I have what is known as ‘artillery ears” from my days in the military. It means that I am not looking for particulate stuck in your teeth so much as I am trying to discern what the hell you are saying. I confess to turning on the English subtitles when I watch a show and I am often astonished that what I think I heard that is nowhere to be found in the printed text. So imagine my confusion as I tuned on CCTV News ( CCTV is to TV as Macau is to Vegas or as Hainan Island is to Hawaii or Stanley Ho is to monogamy) and thought I heard them talking about tycoon Stanley Ho’s bum. Sure enough they were calmly going on about the 84th richest guy in the world having been injured in Thailand while getting treatment for constipation. Jeez, there hasn’t been anything nearly as creepy on the news since Reagan had prostate surgery and they showed diagrams that should have been rated. It must have been one slow news day….

Anyway, poor Stanley has survived triads in Macau, four wives at the same time with seventeen kids (that would be a pain for most folks), Steve Wynn out of exile from Nevada and now he might have dodged the adult pampers scene with surgery. But he’s not rich or powerful enough to stop two of his wives from commenting about his posterior. They chatted up the Hong Kong Daily Apple (The Apple is to Journalism as George Bush is to elocution)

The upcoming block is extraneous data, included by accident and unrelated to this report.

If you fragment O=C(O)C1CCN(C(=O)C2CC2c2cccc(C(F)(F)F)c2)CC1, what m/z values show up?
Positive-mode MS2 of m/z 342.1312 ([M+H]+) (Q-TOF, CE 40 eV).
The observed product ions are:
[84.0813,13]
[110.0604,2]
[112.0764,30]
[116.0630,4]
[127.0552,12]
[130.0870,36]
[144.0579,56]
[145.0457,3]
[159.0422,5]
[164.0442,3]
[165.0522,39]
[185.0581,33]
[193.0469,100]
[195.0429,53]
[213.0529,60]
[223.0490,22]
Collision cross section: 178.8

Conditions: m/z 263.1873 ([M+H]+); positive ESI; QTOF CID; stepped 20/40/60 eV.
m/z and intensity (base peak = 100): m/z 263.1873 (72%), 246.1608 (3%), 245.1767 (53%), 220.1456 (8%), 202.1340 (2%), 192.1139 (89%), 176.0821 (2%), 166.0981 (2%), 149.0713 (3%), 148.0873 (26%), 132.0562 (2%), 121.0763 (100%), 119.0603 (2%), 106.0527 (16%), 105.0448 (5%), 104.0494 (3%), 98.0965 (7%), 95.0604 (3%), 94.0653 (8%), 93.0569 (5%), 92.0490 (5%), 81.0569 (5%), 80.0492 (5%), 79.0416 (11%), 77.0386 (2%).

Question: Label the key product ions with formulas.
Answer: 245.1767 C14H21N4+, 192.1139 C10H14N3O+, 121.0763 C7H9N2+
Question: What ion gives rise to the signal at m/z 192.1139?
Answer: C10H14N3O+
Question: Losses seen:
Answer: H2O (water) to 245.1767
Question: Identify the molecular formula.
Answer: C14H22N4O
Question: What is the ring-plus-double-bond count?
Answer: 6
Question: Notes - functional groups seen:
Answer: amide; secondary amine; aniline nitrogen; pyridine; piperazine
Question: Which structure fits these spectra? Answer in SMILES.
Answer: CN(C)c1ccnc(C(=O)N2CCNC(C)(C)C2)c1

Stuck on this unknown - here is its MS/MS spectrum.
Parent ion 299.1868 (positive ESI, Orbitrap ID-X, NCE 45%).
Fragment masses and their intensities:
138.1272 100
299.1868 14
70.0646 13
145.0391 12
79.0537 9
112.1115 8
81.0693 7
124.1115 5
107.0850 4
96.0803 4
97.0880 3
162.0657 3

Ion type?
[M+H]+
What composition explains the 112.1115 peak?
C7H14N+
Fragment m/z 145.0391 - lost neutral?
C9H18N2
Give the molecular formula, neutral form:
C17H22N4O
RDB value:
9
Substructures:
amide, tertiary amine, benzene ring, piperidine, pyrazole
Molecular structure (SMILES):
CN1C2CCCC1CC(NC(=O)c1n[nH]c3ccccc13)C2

Stupid is a stupid signs

and the Ming Pao Daily. The Ming Pao Daily, was there on the scene to ascertain despite one wife’s denial at the hospital that there was not a problem that Stanley was indeed riding side-saddle. The paper claims they heard him speaking loudly (“Rectum Hell!”) in the background as they spoke to his wife. HE IS 84 AND HE CAN’T GO TO THE BATHROOM! OF COURSE HE SPEAKS LOUDLY!

To paraphrase the Anchor-What? Blog: Could there be anything worse than having various newspapers chronicle the internal and external happenings of your hind-parts in three languages?

I am headed home to watch DVDs now: I am on self-imposed news restriction until there is a real disaster somewhere.

Asian Humor,China Business,China Editorials,China Humor,Chinese Media,Hong Kong Stars,Humor,In the news,Macau,Weird China,中国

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Expats Syndrome

Expats Syndrome

As a former military brat, soldier, student, itinerant teacher, and lecturer I have spent more time outside the borders of my country than within them. I can speak with authenticity and authority on the perils and promise of an expat’s experience. Thirty-plus schools, and 640,000 non-transferable credits, in my lifetime should get me some kind of special certification.